Ivy Global Bond Fund


Market Sector Update

  • The global credit market ended the first quarter of 2021 tighter than calendar year-end 2020. Rallying credit markets to start and end the quarter were enough to offset weakness in late February and early March. The credit spread on the Bloomberg Barclays U.S. Universal Index, the Fund’s benchmark, ended the quarter at 68 basis points (bps), which is 13 bps tighter over the quarter, and even tighter than pre-pandemic levels in January 2020.
  • The International Monetary Fund (IMF) recently published its April 2021 World Economic Outlook (WEO). Its researchers again upgraded global gross domestic product (GDP) growth estimates and expectations. Looking back at last year, it estimates that the global economy contracted by -3.3% in 2020 which is 1.1 percentage points (pp) less contraction than it expected at the time of its last WEO in October 2020. At the same time, it projects global GDP growth of 6.0% in 2021 and 4.4% in 2022, which is higher by 0.5pp and 0.2pp, respectively, compared to October 2020 expectations. Unfortunately, low-income developing countries stand out with GDP growth expectations revised downward compared to last October’s WEO. Meanwhile, among major economies, the U.S. stands out with expectations to surpass pre-COVID-19 GDP levels this year, while China returned to pre-COVID-19 GDP in 2020.
  • Fixed-income investment returns were generally negative for the quarter, as tighter credit spreads could not overcome a dramatic steepening of the U.S. Treasury yield curve. The 10-year U.S. Treasury yield ended the quarter at 1.74% after entering at 0.93% as the Federal Reserve (Fed) maintained loose policy in the face of increasing fiscal stimulus.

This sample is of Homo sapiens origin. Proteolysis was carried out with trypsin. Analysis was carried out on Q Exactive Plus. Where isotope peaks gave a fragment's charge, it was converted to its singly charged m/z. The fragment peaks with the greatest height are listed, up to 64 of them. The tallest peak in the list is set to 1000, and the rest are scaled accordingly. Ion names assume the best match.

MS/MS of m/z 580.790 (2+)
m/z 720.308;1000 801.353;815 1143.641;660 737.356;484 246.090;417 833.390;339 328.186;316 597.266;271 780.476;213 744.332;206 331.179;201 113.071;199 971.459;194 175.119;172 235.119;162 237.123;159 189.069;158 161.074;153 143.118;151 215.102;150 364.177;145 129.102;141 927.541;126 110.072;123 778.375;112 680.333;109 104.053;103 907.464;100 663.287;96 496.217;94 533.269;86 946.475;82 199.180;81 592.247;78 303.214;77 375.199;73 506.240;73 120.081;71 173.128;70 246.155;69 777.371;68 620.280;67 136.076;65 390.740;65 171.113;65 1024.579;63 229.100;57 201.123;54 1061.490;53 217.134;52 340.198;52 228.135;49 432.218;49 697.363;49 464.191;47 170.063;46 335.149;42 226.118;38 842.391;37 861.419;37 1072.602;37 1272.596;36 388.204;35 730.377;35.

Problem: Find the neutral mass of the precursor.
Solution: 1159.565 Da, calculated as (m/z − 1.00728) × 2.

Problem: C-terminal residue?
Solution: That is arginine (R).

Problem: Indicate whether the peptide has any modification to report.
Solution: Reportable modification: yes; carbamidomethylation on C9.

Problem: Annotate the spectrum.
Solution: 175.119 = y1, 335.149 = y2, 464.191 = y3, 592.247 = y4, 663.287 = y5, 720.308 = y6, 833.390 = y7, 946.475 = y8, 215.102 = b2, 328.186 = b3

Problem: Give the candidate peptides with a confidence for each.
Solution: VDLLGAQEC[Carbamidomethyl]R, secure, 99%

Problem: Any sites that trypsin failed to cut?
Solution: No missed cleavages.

• Broadly, consumer consumption and activity data improved into the end of the quarter as the late-2020 COVID-19 surge receded and consumers began to spend the latest round of stimulus checks. The U.S. COVID-19 vaccination rate continues to be ahead of most of the world, further bolstering sentiment.

Portfolio Strategy

  • The Fund outperformed its benchmark during the quarter. The outperformance was primarily attributable to two factors. First, the Fund’s shorter duration benefited it as interest rates rose significantly during the quarter. Second, the Fund’s exposure to credit supported returns as spreads continued to tighten through the quarter.
  • The Fund also outperformed its Morningstar peer group. The outperformance stemmed from the Fund’s higher credit exposure, lower duration, and lack of foreign currencies, as the U.S. dollar outperformed most major currencies, both in developed and emerging markets.
  • We continue to seek opportunities to reduce volatility in the Fund. We are maintaining a low-duration strategy, although we are more open than in the recent past to marginally increasing duration to levels that would remain low compared to peer funds. With credit spreads back to levels tighter than the historical average, we continue to move towards a more defensive position by moving up in higher quality credits/companies at the expense of high-yield credits in emerging market countries.


  • We believe short-term interest rates will stay near zero for the foreseeable future. Base effects and fiscal stimulus are likely to result in increased inflation in the near term, but this increase should be both limited and transitory due to growth constraints as we exit the pandemic. The U.S.’s sizable fiscal packages provided much needed income support for sidelined workers and financial support for businesses facing interrupted product demand and cash flows. However, stimulus packages passed thus far are not fiscal stimulus that will generate sustained stronger growth.
  • As expected, Democrats were able to push through another large economic stimulus bill in the first quarter of 2020. The Biden administration recently proposed a large infrastructure bill, although significant hurdles remain for that to become law.
  • Demand for corporate credit remains intact. Across the globe, fixed-income yields are staggeringly low, leaving investors few alternatives. The Fed has indicated it will continue to support markets beyond the point at which the COVID-19 virus is contained, which we believe is likely to support current spread levels.